Some fellow tourists take a rest in the heat.

Holy crap. Seriously? Ajummas? In Angkor Wat?! I could spot them a mile away.
I haven't seen as many signs in Korean outside of Korea as I did in Siem Reap. They were everywhere...I felt like I was in some sort of Twilight Zone...

It was impossible to capture just how steep these steps were. Impossible!

Some of the statues were amazingly well-preserved.




These deities are still actively worshiped. In fact, Angkor Wat is still an active temple. Most of the deities are headless; during the Khmer Rouge period, thieves plundered the temples and removed the heads to sell them to foreign art collectors. Most of them have never been returned.

All the good stuff all together.

Groundskeepers taking a nap at the hottest part of the day. It was ridiculously hot...all of us stupid tourists were walking around in the sun. These guys were smart.

A man leading his horse...but not to drink.


After this, my travel companion and I went to have lunch and a hot-air balloon ride.
A chick welcomes us.

Some of the flowering trees.

With the visit to this temple, I saw a lifelong (well...not really lifelong...more like since-I'd-been-in-Korea-long) desire fulfilled. It was totally worth the $20.
Then we went to see Ta Prohm...coming up!

Posted by lrbergen 03:34 Archived in Cambodia Tagged tourist_sites Comments (0)

A Beginner's Guide to Getting Scammed


There are all kinds of scams when you're traveling.

You get hassled to come look at your tuk-tuk driver's friend's tailor shop.
You spend all day on a trip that is made as uncomfortable as possible to ensure that you will stay at the "right" hotel.
And if you're naive, and you don't watch it, you will be overcharged like crazy.

That being said, I have never fallen prey to any MAJOR scamming. I'm almost positive that I've paid a bit too much for a bag, or a book, or even a bottle of water. A few cents here and there is no problem...traveling in Southeast Asia, I know that these people need the money more than I do.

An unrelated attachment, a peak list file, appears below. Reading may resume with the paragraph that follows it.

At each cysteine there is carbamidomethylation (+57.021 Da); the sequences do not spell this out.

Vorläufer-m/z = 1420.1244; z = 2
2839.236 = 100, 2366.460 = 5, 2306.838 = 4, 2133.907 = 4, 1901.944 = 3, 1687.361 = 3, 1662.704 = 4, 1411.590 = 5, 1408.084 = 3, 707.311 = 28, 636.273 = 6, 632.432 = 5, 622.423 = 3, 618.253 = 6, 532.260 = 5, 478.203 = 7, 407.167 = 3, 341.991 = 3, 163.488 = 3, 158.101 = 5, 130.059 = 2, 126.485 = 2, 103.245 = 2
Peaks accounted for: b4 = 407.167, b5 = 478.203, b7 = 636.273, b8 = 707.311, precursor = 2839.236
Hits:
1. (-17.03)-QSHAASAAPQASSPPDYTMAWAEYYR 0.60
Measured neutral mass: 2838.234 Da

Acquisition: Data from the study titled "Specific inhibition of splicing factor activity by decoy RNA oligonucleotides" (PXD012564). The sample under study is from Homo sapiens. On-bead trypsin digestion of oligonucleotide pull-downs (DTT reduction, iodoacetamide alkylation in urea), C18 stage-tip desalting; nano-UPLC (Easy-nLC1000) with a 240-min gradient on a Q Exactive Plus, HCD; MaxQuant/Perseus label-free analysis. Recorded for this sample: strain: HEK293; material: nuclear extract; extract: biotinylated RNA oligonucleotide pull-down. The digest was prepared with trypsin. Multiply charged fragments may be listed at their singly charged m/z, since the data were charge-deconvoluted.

To an extent.

Crossing the Thai border into Cambodia at PoiPet (from the Eastern island Koh Chang), we were overcharged for our bus (my companion paid 600Baht, I paid 700, and everyone coming from Bangkok, much farther away, was charged 400). When we reached Poi Pet, we were taken to a "travel agency" that was going to help us with our Cambodian visas. In every guidebook, from every traveler, we knew that the visa would cost $20USD. That's 600 Thai Baht. We started filling out the form and a woman told us that it would cost 2400 Baht each.

That's right...they wanted to charge us not double, not triple, but FOUR TIMES what it actually cost.

When we started questioning them, they made it very obvious that this was a scam and that the jig was up. The woman became very rude and muttered that we should have started the visa process 3 days ago in Bangkok...because without their help, that's how long it would take. "1...or...2...or 3 days." Another man actually raised his voice and started shouting. We continued to refuse to pay the inflated prices, and they continued to be nasty.

Eventually we made it to the "courtyard of shame," where there about 10 other people who were willing to take their chances at the border. We were branded with yellow stickers, while the "suckers", as I like to call them, were given pieces of red tape.

It all worked out in the end...we ended up paying 1000 Baht for the visas, but at least we were extorted by the Cambodian government who did it with a smile.
- AND we were on the same bus going over the same endless bumps and covered by the same dust from the road as the red-sticker suckers. We all spent the same 4 hours at the Thailand-Cambodia border. The road was terrible, but we made it Siem Reap...a little wiser, a little dirtier...but with 1400 extra Baht in our pockets toward the high Angkor Wat fee.

Which is totally worth it.

Posted by lrbergen 23:54 Archived in Cambodia Tagged tips_and_tricks Comments (1)